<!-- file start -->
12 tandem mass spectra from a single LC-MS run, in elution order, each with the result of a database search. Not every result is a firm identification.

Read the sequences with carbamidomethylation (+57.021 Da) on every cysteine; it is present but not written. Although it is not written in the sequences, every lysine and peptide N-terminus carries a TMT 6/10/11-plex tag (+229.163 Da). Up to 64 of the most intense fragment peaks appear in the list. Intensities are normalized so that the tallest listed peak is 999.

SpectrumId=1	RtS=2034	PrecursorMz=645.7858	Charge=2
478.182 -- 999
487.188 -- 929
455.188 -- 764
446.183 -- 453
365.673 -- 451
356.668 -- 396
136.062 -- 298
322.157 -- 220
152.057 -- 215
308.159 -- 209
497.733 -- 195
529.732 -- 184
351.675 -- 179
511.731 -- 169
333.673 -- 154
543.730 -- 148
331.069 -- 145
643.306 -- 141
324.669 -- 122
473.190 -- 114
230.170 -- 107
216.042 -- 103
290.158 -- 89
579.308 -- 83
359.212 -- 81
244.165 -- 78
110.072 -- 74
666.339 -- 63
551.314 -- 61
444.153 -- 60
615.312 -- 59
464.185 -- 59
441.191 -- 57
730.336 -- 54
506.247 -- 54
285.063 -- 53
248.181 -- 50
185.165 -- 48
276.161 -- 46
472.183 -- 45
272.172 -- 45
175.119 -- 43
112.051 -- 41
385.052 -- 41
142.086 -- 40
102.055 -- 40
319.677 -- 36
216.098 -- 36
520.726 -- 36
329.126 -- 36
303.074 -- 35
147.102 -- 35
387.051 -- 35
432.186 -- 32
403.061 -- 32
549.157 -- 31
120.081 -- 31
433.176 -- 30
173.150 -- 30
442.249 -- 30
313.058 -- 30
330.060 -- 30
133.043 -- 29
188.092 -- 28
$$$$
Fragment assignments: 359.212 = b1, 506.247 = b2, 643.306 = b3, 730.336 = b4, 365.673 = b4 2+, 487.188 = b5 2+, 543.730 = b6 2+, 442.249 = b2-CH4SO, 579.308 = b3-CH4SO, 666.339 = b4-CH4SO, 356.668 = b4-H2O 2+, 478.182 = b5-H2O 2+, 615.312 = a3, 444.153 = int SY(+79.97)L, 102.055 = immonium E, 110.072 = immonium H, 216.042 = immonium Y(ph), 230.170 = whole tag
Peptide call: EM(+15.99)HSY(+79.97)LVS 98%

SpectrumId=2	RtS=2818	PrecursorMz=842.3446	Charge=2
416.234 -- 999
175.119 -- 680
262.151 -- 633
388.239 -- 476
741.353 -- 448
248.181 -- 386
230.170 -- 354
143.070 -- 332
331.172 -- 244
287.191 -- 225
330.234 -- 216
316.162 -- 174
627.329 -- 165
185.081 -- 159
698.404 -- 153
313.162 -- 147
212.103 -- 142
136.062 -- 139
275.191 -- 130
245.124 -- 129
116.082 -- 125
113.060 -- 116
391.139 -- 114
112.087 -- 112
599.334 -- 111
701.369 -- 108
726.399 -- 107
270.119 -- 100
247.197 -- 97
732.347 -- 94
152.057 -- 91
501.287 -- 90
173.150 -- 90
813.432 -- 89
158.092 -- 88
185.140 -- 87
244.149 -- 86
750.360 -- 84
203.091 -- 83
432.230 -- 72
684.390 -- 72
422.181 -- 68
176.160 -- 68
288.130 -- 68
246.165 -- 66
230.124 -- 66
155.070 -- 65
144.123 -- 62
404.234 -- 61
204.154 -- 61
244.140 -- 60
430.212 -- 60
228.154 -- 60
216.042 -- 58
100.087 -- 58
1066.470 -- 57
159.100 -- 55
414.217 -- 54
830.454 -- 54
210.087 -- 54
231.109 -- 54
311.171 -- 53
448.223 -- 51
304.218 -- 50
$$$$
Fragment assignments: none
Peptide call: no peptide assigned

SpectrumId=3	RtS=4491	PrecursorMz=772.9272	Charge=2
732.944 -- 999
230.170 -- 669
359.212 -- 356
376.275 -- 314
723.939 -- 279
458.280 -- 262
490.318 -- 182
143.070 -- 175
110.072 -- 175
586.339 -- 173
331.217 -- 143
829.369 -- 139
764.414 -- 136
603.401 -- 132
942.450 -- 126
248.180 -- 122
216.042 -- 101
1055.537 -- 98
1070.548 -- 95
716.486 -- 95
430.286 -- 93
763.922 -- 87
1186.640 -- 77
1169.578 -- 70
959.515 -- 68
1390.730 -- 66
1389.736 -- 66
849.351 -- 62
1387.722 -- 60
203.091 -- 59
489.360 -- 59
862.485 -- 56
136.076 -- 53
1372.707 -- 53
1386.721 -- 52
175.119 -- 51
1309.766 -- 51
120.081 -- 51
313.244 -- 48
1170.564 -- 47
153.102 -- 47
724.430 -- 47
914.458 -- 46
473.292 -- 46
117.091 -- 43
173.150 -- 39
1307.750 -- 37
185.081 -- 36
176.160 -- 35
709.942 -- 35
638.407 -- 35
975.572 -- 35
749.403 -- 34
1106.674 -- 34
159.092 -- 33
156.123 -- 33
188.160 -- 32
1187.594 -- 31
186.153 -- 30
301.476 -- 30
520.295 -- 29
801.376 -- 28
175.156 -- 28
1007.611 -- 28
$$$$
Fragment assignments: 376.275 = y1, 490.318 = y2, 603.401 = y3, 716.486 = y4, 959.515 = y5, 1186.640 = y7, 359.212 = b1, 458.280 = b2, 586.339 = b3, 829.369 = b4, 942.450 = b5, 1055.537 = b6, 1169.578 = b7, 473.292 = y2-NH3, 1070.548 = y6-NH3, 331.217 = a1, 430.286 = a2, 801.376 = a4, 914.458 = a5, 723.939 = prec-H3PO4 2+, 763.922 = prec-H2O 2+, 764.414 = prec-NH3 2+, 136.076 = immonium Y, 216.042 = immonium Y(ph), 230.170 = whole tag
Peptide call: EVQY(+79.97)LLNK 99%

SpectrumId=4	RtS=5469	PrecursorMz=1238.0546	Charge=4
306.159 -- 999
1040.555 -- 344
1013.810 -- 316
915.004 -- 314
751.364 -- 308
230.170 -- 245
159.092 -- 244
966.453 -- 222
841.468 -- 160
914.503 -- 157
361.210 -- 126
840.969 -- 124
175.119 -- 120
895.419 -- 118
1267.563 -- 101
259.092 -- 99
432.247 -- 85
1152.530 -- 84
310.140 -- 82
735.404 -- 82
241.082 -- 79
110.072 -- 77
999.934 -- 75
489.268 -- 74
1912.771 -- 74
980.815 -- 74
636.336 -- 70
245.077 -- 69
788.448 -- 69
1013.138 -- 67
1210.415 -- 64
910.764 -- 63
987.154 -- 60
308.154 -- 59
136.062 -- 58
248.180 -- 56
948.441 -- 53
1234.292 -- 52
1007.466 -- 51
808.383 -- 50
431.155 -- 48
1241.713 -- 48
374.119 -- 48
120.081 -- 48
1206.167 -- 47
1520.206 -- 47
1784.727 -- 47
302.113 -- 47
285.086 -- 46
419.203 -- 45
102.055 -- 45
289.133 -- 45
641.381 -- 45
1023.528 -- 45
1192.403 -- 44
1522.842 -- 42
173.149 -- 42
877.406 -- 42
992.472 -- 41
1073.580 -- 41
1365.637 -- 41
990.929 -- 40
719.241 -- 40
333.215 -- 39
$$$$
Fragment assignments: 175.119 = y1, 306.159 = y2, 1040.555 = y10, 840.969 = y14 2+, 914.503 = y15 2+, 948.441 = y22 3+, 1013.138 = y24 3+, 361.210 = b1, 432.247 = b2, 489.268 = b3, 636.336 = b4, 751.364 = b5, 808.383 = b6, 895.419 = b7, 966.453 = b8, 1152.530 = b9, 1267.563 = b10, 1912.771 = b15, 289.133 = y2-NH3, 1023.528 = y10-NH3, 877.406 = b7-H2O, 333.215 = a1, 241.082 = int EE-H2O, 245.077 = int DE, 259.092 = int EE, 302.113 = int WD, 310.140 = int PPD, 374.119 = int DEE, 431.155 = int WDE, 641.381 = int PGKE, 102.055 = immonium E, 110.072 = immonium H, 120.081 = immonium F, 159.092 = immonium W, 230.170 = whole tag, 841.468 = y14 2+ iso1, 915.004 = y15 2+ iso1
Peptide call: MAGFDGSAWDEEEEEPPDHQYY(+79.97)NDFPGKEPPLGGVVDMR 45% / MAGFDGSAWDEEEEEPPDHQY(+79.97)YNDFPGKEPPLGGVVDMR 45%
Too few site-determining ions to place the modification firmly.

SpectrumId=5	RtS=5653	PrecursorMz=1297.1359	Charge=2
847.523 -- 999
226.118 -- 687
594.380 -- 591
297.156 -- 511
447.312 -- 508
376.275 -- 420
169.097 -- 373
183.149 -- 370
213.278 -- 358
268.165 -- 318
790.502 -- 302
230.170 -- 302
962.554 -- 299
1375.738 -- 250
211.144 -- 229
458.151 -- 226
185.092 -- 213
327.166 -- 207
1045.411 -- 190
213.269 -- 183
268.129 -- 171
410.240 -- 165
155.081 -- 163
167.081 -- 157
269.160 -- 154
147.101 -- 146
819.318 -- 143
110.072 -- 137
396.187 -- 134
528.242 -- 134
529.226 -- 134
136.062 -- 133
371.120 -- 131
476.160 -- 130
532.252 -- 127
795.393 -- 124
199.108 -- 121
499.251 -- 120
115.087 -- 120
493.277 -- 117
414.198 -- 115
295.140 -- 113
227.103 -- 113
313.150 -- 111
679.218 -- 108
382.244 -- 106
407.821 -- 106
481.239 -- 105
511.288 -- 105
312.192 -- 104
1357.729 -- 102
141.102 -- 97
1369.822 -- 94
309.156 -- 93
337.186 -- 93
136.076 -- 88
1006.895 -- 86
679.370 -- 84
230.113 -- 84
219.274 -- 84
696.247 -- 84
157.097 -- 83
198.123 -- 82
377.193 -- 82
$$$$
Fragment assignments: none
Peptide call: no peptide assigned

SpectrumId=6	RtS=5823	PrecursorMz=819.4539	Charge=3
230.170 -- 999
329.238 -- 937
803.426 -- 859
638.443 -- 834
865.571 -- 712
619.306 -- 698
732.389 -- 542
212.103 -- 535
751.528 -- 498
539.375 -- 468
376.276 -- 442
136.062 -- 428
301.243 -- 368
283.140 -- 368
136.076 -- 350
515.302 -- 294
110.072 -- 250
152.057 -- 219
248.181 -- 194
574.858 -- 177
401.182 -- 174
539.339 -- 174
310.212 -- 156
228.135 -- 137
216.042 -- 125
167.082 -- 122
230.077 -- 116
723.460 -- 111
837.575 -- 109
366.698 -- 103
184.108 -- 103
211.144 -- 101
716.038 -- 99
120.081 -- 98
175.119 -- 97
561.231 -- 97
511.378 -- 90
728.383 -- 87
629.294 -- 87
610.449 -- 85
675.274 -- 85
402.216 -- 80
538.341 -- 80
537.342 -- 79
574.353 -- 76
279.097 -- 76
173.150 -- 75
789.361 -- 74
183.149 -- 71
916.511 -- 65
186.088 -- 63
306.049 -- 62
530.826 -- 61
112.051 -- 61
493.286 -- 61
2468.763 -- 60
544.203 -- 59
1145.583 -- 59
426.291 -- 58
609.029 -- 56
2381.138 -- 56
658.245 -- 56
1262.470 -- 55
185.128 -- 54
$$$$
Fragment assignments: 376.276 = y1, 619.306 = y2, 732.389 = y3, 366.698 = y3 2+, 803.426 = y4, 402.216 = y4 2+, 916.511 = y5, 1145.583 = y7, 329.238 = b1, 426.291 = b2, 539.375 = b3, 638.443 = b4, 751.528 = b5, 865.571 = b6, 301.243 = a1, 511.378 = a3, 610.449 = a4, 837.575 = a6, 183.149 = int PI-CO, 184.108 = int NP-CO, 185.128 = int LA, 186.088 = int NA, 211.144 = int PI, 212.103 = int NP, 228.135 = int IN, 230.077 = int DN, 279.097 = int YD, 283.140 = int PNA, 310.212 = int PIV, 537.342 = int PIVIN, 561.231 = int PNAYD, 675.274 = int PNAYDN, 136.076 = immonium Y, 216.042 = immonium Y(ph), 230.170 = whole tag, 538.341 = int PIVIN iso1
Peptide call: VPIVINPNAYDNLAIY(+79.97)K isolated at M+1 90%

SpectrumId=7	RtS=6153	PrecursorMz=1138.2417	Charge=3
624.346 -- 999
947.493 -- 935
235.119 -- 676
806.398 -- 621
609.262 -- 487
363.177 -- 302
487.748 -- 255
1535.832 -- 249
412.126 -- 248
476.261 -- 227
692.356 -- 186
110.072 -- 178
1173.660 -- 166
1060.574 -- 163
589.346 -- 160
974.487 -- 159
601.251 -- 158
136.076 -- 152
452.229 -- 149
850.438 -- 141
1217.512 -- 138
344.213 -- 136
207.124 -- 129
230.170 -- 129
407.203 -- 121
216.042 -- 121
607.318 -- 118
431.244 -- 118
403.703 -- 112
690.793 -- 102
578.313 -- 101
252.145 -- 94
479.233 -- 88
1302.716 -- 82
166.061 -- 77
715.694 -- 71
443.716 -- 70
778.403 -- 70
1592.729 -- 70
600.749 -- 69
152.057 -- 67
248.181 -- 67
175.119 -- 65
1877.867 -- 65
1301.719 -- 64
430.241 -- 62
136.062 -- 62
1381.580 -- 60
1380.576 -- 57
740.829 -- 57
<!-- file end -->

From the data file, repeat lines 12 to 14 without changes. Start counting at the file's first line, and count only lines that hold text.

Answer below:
152.057 -- 215
308.159 -- 209
497.733 -- 195